[Neo] Traversers in the REST API
rick.bullotta at burningskysoftware.com
rick.bullotta at burningskysoftware.com
Fri Apr 9 13:59:15 CEST 2010
Since in manycases the results of a query will need to be reformed into
their associated domain objects, we've chosen to do our sorting at that
point (and on the server). We do our (primary) filtering within the
traversal/DB->domain object processes. That seems to work well.
Pagination is kinda tricky if the data changes between subsequent
requests for "pages". Since pagination is generally used for UIs, a
common approach is to place the entire dataset (or a cursor, depending
on where the data is coming from) in a session object. Regardless of
where it is kept, if you want to deal with data changes, you either
have to a) invalidate the "cached" dataset if data changes or b) keep a
copy of the whole dataset around in its "as queried" state so that
subsequent paging requests are consistent. Either case involves
keeping a fairly big duplicate data structure on the server or middle
tier and violates one of the objectives of REST-ful APIs, which is that
of statelessness. For that reason, I personally think the REST-ful API
shouldn't deal with paging. It should probably be done at some
intermediate level as needed by applications. We can certainly build a
separate API that we can all leverage if needed, but I don't think it
should be in the core REST-ful layer.
Just my $0.02, after taxes.
-------- Original Message --------
Subject: Re: [Neo] Traversers in the REST API
From: Tobias Ivarsson <tobias.ivarsson at neotechnology.com>
Date: Fri, April 09, 2010 4:00 am
To: Neo user discussions <user at lists.neo4j.org>
I definitely agree that limiting or paging a set of results is probably
very useful without some sort of sorting. The (only) benefit of pushing
sorting to the client is that the client might be able to filter the
further before sorting it. Since sorting is generally the most
operation it should be done as late as possible. However the idea of
semi-sorting, to get only one page of sorted results at each request,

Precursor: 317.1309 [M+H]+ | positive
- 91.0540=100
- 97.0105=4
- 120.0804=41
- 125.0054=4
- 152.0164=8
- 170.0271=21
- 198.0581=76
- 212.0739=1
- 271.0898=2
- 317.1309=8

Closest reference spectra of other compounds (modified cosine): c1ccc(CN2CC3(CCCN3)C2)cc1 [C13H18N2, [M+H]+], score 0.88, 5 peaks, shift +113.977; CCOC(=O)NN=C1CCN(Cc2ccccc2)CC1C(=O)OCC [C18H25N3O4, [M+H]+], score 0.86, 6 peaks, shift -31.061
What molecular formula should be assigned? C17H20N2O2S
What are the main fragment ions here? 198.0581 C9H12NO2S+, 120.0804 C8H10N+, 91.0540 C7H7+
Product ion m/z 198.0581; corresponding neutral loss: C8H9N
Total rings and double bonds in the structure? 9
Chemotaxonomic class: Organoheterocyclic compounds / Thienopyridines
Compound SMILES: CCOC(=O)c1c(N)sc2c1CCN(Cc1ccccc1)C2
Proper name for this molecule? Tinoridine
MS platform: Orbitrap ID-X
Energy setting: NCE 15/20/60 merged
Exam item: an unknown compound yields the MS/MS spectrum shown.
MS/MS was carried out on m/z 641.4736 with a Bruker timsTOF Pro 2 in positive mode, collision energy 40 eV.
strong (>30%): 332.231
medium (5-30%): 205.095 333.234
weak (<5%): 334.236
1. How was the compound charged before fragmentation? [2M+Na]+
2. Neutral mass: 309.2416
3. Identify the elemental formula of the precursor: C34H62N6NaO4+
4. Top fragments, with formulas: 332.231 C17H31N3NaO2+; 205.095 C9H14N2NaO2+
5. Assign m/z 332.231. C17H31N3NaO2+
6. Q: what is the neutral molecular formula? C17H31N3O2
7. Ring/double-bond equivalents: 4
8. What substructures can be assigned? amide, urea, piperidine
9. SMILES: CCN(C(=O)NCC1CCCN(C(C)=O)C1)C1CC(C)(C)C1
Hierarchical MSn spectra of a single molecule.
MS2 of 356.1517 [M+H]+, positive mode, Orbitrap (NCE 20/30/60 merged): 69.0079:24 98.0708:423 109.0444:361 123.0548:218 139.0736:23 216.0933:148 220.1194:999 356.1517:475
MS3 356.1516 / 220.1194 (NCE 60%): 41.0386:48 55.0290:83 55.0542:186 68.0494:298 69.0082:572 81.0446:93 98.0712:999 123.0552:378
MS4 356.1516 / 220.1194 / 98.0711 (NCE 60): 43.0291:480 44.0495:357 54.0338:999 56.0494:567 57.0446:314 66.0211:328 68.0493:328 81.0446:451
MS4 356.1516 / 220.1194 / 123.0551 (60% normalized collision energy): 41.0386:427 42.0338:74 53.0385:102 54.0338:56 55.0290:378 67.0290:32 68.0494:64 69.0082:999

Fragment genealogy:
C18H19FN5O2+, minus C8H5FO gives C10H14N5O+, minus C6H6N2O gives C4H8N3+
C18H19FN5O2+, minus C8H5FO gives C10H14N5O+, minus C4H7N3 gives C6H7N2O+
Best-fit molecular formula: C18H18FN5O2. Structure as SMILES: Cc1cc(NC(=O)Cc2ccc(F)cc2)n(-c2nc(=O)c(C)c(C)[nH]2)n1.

was mentioned in some thread yesterday sounds quite compelling.
I agree that an equivalent of LIMIT, OFFSET and ORDER BY is a good
As to indexing: the structure of the graph IS the index to a large
This means that a well designed graph would often not need paging if
traversal is done right. There are however some cases where this is
accomplish and we need to work on supporting those cases better.
Remember that a Graph Database is NOT a Relational Database. A lot of
ideas people have about databases are based on their knowledge of
Databases. I understand that it can be hard, but if that baggage could
left at the door it would make things a lot easier. Nobody is saying
Relational Databases are dead (except for some publicity stunts) far
it! What we (and a lot of other people) are saying is that the age of
database to rule them all" is over. Different problems are best solved
different kinds of databases, RDBMSes are great at some, K/V stores
and Graph Databases are great for some. Then there are some problems
are best solved with a combination of two or more (kinds of) databases,
where each database brings its own strengths to the table, and is used
for the things it is good at.
That's enough deviation from the topic, my conclusions remain the same
they were before this discussion started, I will state them in as few
as possible and in bullet point form to convey them as clearly as I
* The REST API will probably need result set limiting or pagination.
* Limiting and pagination will require (server side) sorting
* Sorting can be better implemented if it's implemented in the core of
* Limiting / Pagination can be deferred for a while until we know what
needs to look like (from looking at actual uses)
* (Server side) Sorting can be deferred until we need it for limiting /
On Thu, Apr 8, 2010 at 10:17 PM, Michael Ludwig <milu71 at gmx.de> wrote:
> Tobias Ivarsson schrieb am 08.04.2010 um 18:23:27 (+0200)
> [Re: [Neo] Traversers in the REST API]:
> > On Wed, Apr 7, 2010 at 3:05 PM, Alastair James <al.james at gmail.com>
> > wrote:
> > > when we start talking about returning 1000s of nodes in JSON over
> > > HTTP just to get the first 10 this is clearly sub-optimal (as I
> > > build websites this is a very common use case). So, as you say,
> > > sorting and limiting can wait, but I suspect the HTTP API would
> > > benefit from offering it. Limiting need not require changes to
> > > core API, it could be implemented as a second stage in the HTTP
> > > code prior to output encoding.
> > For paging / limiting: yes, you are absolutely right, this would
> > effect the core API at all, only the REST API. Limiting/paging is
> > something we would probably add to the REST API before sorting.
> Limiting and paging usually go hand in hand with sorting, in my
> experience. Why would anyone want to page through an unsorted
> > Sorting might be a similar case, but I still think the client would
> > better fitted to do sorting well.
> The server has indexes to support the sorting. (If it doesn't, it has
> problem anyway.) What does the client have to support sorting? So how
> would it be better fitted to do sorting well?
> > But once paging / limiting is added it would be quite natural /
> > to add sorting as well. What I want to avoid is keeping state on
> > server while waiting for the client to request the next page.
> If you ensure a binary tree index is used to do the sorting, you
> be fine.
> Michael Ludwig
> Neo mailing list
> User at lists.neo4j.org
Tobias Ivarsson <tobias.ivarsson at neotechnology.com>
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